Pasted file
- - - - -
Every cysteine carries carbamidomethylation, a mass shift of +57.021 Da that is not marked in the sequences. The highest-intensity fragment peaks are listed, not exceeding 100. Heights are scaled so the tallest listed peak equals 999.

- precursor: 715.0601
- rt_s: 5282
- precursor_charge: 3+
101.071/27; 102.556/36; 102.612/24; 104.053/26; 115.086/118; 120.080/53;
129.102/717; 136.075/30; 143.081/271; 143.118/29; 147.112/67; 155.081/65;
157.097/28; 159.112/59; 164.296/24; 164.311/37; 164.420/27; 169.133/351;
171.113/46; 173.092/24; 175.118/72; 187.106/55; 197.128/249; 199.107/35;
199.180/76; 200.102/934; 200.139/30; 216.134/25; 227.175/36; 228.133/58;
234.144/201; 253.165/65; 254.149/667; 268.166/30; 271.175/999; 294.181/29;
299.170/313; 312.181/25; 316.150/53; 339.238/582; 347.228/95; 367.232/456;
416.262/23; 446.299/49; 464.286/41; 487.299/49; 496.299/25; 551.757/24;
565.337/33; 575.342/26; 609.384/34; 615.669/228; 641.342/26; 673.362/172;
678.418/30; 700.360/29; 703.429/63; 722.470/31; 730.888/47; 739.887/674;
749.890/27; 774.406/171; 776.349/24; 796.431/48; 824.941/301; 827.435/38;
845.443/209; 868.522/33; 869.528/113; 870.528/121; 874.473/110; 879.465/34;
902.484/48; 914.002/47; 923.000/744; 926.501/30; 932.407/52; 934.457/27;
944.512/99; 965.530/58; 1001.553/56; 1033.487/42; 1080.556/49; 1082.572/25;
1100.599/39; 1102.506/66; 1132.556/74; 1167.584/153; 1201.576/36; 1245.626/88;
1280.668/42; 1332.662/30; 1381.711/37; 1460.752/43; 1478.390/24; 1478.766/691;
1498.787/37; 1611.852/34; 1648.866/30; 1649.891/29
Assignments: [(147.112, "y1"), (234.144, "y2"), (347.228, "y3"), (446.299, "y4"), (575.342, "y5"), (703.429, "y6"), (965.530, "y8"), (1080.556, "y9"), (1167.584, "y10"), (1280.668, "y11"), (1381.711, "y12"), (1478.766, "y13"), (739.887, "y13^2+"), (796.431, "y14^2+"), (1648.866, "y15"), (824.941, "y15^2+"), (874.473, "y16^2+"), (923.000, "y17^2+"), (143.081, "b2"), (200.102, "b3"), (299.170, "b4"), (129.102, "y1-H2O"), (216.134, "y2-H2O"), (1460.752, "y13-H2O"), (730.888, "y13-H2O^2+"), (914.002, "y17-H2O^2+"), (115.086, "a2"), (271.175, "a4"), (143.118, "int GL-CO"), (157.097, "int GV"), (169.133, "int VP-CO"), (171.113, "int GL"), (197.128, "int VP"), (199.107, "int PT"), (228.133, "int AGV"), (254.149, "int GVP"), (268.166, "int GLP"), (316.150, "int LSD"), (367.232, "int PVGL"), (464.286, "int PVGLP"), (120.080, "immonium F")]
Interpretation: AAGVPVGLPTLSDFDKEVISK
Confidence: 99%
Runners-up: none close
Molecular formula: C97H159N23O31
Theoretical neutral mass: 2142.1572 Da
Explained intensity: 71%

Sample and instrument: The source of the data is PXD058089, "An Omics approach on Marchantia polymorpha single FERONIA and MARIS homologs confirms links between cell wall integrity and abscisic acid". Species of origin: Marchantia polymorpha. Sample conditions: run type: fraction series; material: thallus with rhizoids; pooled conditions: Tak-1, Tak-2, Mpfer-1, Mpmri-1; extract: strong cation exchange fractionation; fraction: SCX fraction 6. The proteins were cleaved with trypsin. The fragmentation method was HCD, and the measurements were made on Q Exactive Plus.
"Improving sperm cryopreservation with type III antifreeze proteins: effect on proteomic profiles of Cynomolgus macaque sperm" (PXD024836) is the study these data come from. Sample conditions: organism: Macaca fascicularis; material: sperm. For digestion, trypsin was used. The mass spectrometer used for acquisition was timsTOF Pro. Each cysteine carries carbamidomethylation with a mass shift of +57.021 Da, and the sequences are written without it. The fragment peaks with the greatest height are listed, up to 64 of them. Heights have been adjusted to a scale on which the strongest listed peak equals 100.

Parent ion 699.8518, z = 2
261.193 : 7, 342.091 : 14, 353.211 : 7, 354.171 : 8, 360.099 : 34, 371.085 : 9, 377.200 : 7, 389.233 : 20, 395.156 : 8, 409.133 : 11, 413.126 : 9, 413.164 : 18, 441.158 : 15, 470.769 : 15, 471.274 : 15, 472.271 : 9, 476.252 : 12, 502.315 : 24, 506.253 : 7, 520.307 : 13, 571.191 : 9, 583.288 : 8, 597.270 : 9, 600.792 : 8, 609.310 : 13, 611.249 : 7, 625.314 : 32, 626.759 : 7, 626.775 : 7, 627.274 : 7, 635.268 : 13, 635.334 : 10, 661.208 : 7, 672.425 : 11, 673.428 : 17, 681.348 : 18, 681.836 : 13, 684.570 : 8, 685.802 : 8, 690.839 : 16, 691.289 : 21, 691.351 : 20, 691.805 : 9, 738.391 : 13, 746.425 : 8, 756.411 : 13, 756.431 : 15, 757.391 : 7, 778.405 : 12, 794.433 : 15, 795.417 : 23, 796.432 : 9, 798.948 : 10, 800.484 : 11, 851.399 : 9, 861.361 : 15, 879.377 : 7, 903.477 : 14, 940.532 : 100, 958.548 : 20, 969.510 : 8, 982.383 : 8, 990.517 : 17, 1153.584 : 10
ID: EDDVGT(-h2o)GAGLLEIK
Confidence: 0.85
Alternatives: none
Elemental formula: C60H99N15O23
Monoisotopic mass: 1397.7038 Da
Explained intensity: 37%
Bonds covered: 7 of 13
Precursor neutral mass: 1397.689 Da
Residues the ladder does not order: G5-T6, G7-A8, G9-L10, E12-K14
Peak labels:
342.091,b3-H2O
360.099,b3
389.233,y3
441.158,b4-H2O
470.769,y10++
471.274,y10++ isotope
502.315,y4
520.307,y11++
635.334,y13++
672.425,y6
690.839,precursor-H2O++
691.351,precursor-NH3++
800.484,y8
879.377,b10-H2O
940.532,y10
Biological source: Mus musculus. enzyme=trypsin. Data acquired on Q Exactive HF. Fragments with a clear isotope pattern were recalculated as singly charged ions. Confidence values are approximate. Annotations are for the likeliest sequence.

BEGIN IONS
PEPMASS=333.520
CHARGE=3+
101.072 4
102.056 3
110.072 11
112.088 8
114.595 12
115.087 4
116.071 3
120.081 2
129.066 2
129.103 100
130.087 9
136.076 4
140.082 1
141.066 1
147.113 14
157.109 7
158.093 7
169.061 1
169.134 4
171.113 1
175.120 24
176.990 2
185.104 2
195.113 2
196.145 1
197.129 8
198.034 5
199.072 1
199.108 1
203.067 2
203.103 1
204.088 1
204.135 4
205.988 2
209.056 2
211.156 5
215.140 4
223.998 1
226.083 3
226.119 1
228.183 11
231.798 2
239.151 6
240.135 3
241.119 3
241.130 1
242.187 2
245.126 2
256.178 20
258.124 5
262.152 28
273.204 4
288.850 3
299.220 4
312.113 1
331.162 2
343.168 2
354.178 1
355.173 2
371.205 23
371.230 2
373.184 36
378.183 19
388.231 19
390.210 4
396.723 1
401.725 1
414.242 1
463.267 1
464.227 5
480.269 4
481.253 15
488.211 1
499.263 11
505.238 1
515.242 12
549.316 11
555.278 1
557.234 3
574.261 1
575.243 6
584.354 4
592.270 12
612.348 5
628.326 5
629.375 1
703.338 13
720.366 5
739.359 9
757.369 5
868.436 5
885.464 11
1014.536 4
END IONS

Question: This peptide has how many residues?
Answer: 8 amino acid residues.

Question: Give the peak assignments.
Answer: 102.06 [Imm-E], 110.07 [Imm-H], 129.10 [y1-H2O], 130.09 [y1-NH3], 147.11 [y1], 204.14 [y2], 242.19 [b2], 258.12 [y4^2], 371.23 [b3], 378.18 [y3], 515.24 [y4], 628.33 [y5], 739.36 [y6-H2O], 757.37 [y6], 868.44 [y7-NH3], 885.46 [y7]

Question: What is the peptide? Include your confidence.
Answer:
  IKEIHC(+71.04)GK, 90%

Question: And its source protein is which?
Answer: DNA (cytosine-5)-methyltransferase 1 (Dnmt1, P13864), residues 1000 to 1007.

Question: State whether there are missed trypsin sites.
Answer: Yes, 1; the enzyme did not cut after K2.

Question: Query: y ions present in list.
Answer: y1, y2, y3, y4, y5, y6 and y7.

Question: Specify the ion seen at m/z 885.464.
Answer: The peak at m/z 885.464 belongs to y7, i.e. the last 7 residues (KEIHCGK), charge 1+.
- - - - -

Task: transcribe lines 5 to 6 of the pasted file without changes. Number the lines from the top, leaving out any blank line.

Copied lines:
101.071/27; 102.556/36; 102.612/24; 104.053/26; 115.086/118; 120.080/53;
129.102/717; 136.075/30; 143.081/271; 143.118/29; 147.112/67; 155.081/65;